Regional commuter train and subway policies may vary across the country.
Are masks required on buses?
Coach USA, Megabus and Greyhound are no longer requiring face masks for passengers or employees.
"The CDC still recommends wearing a mask while on public transit and we encourage customers to make the choice that makes sense for them," Coach USA and Megabus Vice President Colin Emberson said in a statement. "Please be mindful that masks may still be required while traveling through the bus stations we serve."
Greyhound still required face masks as of Monday evening, but in a statement via communications specialist Crystal Booker on Tuesday, the company said: "In accordance with the Transportation Security Administration no longer enforcing the federal face mask mandate, face masks on all our buses and facilities is optional with the following exceptions: Face masks are required on cross border trips into Canada and Mexico until Canada and Mexico remove their requirements. Face masks will still be required if mandated by local municipalities."
Do I need to wear a mask on Uber or Lyft?
Mask are now optional for riders and drivers on Uber and Lyft in most places across the country.
"Remember: many people still feel safer wearing a mask because of personal or family health situations, so please be respectful of their preferences," Uber posted on its website. "And if you ever feel uncomfortable, you can always cancel the trip."
Uber also noted that the CDC still recommends wearing face masks.
"Anyone who wants to continue wearing a mask is encouraged to do so," Lyft said in a statement. "As always, drivers or riders can decline to accept or cancel any ride they don’t wish to take."
But that rule doesn't apply uniformly across the nation. In New York City and Los Angeles County, masks are still required in taxis and other for-hire vehicles, like Uber and Lyft.
But that discrepancy is already proving confusing.
Zac Fleming, an editor at Bloomberg, detailed his own experience in an Uber Tuesday.
"Uber driver just now said he contacted hq to clarify this nyc mask palaver and was told Uber isn’t requiring him to mask up and it’s up to him if he wants to follow the city’s rules," Fleming wrote, calling the situation "messy."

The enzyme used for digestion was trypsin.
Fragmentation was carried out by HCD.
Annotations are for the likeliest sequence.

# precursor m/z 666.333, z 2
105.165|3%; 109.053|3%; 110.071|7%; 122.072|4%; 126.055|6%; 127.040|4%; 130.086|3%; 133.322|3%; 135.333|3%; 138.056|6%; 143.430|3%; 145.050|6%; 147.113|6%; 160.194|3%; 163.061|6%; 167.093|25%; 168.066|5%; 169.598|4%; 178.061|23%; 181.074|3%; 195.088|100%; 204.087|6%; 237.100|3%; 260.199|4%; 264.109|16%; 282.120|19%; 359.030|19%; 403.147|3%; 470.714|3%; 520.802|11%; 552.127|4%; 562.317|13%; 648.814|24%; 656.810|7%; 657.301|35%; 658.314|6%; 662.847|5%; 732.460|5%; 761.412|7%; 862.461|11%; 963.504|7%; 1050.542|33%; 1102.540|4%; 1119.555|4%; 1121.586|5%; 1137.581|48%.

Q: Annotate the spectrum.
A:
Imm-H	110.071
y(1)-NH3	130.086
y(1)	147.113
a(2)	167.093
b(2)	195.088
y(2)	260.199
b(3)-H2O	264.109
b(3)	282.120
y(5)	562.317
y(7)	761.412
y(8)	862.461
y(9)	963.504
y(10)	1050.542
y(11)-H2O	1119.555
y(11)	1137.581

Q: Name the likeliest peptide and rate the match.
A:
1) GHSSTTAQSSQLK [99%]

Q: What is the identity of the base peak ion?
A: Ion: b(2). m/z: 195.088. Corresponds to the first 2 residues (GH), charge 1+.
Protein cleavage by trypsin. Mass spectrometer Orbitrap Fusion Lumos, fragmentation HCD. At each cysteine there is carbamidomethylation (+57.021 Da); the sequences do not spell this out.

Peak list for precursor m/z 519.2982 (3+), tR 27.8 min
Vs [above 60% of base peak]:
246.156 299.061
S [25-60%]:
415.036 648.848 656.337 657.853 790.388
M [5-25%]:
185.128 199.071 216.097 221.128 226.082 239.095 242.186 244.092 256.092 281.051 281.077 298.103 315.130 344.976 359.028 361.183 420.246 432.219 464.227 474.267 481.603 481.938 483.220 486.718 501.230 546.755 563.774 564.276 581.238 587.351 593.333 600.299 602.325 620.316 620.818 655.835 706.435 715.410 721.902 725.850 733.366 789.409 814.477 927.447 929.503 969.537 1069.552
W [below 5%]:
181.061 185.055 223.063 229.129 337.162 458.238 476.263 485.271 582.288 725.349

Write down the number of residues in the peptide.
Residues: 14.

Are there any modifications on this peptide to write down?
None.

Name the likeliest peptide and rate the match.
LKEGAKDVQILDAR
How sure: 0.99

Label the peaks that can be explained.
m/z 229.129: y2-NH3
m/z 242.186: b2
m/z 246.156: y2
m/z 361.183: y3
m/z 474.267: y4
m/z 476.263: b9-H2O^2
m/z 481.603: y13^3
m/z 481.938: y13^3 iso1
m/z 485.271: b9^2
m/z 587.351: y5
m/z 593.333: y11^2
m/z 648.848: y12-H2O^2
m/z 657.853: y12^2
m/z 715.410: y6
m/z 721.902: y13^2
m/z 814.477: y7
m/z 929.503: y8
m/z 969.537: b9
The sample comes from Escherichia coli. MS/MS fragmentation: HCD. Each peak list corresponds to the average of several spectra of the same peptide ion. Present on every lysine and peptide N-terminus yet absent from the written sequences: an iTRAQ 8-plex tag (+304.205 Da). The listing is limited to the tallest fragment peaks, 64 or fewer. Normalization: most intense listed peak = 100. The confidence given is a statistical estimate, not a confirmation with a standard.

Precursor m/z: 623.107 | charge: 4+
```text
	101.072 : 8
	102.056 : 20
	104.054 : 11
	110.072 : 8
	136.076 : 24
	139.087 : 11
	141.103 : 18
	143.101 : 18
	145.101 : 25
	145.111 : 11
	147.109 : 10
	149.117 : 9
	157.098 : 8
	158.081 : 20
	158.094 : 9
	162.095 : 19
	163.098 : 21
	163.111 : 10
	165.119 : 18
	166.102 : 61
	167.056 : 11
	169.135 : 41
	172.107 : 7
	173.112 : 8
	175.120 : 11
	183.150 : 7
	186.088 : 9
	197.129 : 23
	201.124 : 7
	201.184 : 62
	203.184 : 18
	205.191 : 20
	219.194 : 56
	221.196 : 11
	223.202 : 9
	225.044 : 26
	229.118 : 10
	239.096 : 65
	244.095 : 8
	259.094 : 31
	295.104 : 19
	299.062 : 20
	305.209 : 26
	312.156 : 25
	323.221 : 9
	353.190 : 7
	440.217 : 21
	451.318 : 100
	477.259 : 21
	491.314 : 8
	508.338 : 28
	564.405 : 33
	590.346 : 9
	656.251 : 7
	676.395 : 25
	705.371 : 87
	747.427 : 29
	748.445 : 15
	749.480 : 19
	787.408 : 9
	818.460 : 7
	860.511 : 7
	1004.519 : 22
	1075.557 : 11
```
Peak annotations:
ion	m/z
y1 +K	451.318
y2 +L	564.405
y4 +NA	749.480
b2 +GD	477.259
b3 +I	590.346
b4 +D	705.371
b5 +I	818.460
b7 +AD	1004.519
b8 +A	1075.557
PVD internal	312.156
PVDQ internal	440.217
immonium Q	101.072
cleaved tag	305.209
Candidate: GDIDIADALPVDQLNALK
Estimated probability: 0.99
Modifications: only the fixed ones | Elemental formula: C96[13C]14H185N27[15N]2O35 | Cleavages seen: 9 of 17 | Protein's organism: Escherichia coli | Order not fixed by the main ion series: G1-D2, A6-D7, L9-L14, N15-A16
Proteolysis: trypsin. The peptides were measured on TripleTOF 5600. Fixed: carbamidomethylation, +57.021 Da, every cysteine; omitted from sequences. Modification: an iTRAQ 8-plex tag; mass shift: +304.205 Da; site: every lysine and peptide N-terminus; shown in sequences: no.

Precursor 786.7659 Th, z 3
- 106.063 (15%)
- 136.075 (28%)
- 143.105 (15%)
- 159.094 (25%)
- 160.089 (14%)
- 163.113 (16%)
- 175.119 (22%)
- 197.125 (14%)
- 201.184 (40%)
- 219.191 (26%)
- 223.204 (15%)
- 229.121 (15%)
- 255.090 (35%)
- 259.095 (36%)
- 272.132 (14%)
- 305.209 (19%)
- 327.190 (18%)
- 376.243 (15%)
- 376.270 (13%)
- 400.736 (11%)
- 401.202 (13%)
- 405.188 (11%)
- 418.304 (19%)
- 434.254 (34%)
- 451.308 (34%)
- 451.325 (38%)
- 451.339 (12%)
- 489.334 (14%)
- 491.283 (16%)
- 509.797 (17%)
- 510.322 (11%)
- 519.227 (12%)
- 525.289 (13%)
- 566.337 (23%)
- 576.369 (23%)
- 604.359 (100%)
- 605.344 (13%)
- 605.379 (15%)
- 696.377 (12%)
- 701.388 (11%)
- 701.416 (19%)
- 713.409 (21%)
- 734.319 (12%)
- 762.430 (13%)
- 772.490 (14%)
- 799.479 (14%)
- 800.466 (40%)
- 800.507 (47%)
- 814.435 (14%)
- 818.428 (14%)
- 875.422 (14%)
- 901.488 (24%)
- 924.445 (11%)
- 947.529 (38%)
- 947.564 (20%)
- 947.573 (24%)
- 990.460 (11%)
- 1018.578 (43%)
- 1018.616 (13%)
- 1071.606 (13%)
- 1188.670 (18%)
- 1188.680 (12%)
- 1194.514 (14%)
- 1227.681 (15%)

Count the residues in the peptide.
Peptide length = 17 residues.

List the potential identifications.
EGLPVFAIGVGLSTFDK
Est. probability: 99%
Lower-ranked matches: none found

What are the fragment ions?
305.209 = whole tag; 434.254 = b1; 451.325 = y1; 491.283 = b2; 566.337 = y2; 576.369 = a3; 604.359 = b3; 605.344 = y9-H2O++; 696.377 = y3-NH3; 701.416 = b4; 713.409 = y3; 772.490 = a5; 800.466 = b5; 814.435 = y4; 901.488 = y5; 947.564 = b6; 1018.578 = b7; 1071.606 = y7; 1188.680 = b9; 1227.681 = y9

Meanwhile in Los Angeles, even though LADOT tweeted Tuesday that it would riders would no longer need to mask up, the Los Angeles County Public Health Department issued a Health Office Order on Thursday saying masks would still be required on public transit and in indoor transportation hubs.
What do travelers think?
Eighty-year-old Robert Reidy of Santa Fe, New Mexico, called the judge's mask ruling "ridiculous."
"I think that we need to comply with the perception of what’s good for everyone," Reidy said Monday night at Oakland International Airport in California.
"It still feels a little risky at this point. Cases go up and they go down," added David Peterkofsky of Oakland. "We're not out of the woods yet."
The ruling couldn't come soon enough for Nicole Kelso of Dallas.
"We prefer not to wear masks, but if it's required, we'll put it on," Kelso said at Harry Reid International Airport in Las Vegas. "We're from Texas, and we haven't been wearing masks for about a year and a half."
Pat Cane of Walnut Creek, California, also said he'll follow whatever the rules are.
"I won’t wear a mask if not mandated,” he said. “We have to move on and get to the point where we treat (the coronavirus) like any other virus. We can’t continue to shut down the economy or jobs."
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A number of videos on social media showed elation among airline passengers Monday as they learned the mask mandate would not be enforced.
"While I've seen those videos, anecdotes are not data," Psaki said. "Certainly that does tell a part of the story. But we don't make these decisions based on politics or based on the political winds on a plane or even in a poll."
She said many Americans, according to polls, still want to have mask mandates in place.
Contributing: Dawn Gilbertson, Terry Collins, USA TODAY